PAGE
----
Plug and Play: Interactive Causal Models for Explainable and Transparent Algorithmic Decision Making

(Work in progress) Paper (Draft)

Naimul Hoque, Klaus Mueller

Prior research in fair decision making has opted for causal modeling for one simple reason- causal models can directly infer the cause and effect relationships that exist between sensitive/protected variables and the target variable. This helps decision-making algorithms to conveniently detect and mitigate any unfair and biased effect incurred by the protected variables. While these prior works try to mitigate unfairness by minimizing the effect of the protected variables on the decision made, the models themselves are still black boxes to the end-users. For example, an end-user still does not know why some predictive model granted him or her a loan or not, what attributes affected the decision, and how he or she differs from other applicants. That is to say, even though the system might be fair, it fails to convey a fair and transparent decision-making process to the end-user. We introduce visual causality analysis to facilitate a live decision-making platform where users can visualize how decisions were made and what factors affected the decision, all within an interactive environment. Investigative case studies on three real-life datasets demonstrate that our visual causality system can allow users to reach a more conclusive perception of the decision-making process and help them understand what is needed to be changed to achieve an alternative decision.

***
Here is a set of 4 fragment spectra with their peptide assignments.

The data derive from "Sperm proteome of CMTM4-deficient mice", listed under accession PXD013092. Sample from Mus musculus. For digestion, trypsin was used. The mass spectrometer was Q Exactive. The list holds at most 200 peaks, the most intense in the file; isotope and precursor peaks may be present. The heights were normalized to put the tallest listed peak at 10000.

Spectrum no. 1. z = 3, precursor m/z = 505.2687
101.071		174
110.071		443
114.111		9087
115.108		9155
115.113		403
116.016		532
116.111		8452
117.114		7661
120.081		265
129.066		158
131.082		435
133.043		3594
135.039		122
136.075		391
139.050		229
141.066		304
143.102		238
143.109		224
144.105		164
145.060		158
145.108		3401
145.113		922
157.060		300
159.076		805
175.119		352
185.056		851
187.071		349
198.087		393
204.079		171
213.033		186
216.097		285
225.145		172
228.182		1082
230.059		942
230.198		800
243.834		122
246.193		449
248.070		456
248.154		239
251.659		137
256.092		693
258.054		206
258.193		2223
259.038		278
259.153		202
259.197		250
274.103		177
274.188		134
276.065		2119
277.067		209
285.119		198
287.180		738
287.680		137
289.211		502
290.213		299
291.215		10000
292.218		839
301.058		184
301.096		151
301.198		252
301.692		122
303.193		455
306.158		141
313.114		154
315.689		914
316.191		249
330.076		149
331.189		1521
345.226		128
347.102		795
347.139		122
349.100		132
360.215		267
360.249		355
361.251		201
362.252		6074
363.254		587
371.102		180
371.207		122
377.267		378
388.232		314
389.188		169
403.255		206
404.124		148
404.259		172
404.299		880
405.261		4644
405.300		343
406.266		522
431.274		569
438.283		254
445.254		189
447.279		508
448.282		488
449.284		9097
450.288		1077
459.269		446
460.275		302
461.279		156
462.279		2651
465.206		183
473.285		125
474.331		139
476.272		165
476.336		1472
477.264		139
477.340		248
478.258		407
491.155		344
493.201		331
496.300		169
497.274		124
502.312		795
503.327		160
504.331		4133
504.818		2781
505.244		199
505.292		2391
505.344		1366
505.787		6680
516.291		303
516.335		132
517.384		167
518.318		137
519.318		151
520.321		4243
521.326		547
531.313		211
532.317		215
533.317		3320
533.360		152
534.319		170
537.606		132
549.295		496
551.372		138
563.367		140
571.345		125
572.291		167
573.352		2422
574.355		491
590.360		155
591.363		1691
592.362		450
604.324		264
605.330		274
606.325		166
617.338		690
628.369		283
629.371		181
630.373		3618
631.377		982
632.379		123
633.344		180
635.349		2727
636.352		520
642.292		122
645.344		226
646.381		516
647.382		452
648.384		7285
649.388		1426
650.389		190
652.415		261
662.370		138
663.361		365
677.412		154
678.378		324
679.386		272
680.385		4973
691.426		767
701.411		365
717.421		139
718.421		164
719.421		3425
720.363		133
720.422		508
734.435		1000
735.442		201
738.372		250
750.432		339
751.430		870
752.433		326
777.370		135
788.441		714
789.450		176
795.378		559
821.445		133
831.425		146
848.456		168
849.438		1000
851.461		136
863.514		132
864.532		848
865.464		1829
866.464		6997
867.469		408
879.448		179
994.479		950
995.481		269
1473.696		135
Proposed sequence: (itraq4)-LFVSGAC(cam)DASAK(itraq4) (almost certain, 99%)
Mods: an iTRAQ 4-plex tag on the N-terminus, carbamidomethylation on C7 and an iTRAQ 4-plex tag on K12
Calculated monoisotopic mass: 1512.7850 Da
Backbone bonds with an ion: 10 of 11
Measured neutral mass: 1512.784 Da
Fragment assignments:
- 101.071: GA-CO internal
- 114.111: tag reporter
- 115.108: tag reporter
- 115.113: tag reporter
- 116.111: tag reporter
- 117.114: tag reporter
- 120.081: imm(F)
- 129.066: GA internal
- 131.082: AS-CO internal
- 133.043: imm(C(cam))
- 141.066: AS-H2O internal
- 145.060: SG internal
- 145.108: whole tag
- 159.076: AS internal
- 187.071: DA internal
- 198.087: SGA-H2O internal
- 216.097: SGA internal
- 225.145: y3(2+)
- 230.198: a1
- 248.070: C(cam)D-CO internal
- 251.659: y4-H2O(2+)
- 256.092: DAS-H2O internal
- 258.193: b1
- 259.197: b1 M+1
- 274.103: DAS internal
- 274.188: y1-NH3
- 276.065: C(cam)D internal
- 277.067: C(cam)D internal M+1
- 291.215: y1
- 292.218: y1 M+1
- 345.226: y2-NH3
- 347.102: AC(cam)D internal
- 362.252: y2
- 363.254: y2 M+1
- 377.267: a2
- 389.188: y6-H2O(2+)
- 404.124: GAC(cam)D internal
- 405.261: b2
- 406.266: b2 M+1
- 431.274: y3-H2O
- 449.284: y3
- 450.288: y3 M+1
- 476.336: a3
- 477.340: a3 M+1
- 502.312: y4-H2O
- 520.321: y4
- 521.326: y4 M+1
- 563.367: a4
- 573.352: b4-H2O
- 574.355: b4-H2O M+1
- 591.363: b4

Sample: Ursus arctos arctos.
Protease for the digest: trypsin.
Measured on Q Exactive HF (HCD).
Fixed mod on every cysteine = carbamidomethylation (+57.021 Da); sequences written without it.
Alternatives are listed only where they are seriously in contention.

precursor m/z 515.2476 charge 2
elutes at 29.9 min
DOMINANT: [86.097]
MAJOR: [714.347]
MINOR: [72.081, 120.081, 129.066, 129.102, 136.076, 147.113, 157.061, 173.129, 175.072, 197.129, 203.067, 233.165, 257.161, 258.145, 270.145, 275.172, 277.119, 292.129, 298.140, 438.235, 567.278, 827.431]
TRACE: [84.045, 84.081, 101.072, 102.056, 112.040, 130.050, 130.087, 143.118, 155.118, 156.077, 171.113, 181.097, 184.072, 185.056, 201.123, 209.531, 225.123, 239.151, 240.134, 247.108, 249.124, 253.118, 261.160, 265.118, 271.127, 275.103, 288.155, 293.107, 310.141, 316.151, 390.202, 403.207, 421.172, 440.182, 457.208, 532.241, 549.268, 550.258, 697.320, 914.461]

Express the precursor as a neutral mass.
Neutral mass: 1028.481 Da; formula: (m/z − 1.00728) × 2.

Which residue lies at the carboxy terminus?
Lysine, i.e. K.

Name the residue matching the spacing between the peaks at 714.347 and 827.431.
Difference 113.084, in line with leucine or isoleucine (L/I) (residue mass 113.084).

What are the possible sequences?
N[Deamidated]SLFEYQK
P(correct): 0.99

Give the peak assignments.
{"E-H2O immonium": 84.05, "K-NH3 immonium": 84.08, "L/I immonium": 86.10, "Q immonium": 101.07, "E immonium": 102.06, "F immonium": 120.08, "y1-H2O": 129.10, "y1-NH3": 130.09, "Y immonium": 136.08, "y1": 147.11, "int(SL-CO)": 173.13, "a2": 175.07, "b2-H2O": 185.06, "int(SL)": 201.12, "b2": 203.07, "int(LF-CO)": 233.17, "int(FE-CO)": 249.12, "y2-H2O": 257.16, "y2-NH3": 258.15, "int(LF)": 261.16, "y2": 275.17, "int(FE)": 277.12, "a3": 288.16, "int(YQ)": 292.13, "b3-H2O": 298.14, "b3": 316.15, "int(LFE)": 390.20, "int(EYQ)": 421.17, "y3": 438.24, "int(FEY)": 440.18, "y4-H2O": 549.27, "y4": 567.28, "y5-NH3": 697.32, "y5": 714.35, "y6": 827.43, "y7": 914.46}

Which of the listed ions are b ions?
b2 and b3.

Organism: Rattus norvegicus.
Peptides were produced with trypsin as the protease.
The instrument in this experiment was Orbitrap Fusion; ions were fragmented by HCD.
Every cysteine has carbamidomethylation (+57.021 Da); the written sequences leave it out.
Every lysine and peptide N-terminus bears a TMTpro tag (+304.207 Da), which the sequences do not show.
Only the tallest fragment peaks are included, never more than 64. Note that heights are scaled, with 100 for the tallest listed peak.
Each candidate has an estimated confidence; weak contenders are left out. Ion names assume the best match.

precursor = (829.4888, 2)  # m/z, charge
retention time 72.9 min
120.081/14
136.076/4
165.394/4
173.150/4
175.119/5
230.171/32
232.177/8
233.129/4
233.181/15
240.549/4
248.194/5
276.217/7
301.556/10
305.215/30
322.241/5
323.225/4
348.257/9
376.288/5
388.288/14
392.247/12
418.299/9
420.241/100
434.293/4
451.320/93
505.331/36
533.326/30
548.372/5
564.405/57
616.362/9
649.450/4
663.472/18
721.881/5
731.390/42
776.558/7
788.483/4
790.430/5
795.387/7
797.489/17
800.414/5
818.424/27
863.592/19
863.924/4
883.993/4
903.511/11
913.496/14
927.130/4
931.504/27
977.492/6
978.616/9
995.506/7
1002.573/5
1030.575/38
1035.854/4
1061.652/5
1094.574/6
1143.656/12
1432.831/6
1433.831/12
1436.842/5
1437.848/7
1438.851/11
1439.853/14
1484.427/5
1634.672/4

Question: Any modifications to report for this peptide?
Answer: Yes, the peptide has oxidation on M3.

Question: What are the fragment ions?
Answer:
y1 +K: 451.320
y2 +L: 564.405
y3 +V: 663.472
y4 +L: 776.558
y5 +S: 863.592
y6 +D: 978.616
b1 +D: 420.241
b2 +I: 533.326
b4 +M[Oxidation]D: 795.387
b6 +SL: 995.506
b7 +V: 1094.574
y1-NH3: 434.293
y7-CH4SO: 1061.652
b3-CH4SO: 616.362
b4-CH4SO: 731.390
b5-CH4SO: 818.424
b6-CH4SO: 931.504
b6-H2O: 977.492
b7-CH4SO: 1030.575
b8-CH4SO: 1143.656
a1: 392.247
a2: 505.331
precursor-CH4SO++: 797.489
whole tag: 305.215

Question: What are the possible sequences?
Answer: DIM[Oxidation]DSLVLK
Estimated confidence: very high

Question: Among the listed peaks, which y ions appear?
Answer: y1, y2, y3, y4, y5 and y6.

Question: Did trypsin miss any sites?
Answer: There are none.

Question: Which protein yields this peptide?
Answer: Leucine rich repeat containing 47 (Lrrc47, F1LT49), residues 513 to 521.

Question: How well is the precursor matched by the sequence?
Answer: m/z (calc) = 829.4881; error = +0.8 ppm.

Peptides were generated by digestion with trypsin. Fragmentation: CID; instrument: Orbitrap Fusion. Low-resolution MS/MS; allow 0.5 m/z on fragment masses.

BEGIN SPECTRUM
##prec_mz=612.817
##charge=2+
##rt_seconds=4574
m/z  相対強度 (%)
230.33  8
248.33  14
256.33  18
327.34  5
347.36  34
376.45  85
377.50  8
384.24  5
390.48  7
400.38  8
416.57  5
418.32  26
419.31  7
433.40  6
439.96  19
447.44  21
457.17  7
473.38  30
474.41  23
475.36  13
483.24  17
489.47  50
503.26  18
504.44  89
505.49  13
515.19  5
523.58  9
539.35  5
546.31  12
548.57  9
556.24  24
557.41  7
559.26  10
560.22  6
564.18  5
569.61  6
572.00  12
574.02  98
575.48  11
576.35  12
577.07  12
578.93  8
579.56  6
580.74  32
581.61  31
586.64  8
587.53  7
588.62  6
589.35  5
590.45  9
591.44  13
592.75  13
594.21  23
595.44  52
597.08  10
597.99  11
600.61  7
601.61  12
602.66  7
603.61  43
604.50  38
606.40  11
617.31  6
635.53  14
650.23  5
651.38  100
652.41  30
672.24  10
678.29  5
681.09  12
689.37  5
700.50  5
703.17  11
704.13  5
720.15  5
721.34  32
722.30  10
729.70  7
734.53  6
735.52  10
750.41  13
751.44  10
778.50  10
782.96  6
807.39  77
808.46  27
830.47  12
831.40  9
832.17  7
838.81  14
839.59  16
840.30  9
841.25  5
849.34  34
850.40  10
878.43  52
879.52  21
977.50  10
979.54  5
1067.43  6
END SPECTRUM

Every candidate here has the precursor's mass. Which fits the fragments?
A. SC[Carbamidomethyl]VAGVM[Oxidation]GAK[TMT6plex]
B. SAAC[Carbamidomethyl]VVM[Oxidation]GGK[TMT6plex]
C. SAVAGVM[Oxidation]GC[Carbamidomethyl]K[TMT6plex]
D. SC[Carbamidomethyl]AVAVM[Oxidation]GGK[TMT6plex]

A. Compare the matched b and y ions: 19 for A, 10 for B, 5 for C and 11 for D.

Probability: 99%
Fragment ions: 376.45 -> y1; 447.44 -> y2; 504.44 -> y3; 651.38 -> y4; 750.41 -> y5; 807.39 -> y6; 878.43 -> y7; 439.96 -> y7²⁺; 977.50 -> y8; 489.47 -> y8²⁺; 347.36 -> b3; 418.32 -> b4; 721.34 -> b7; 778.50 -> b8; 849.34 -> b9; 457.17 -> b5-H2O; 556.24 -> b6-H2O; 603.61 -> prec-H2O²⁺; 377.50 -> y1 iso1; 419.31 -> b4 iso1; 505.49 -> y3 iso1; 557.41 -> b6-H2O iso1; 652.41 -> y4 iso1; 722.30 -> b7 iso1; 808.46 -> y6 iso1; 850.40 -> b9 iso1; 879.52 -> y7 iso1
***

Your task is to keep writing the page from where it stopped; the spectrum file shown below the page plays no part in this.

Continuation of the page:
Figure: Interactive Causal Network for House Loan Approval System

Figure: Example Scenario on a Home loan Sanction dataset. A hypothetical female user is providing her information on our interactive platform. (Left) The loan application was denied. (Right) The user plays with the tool and finds out that increasing the median household income of the neighbourhood will get him the loan. In other words, the user needs to move to a better neighbourhood to get her loan approved.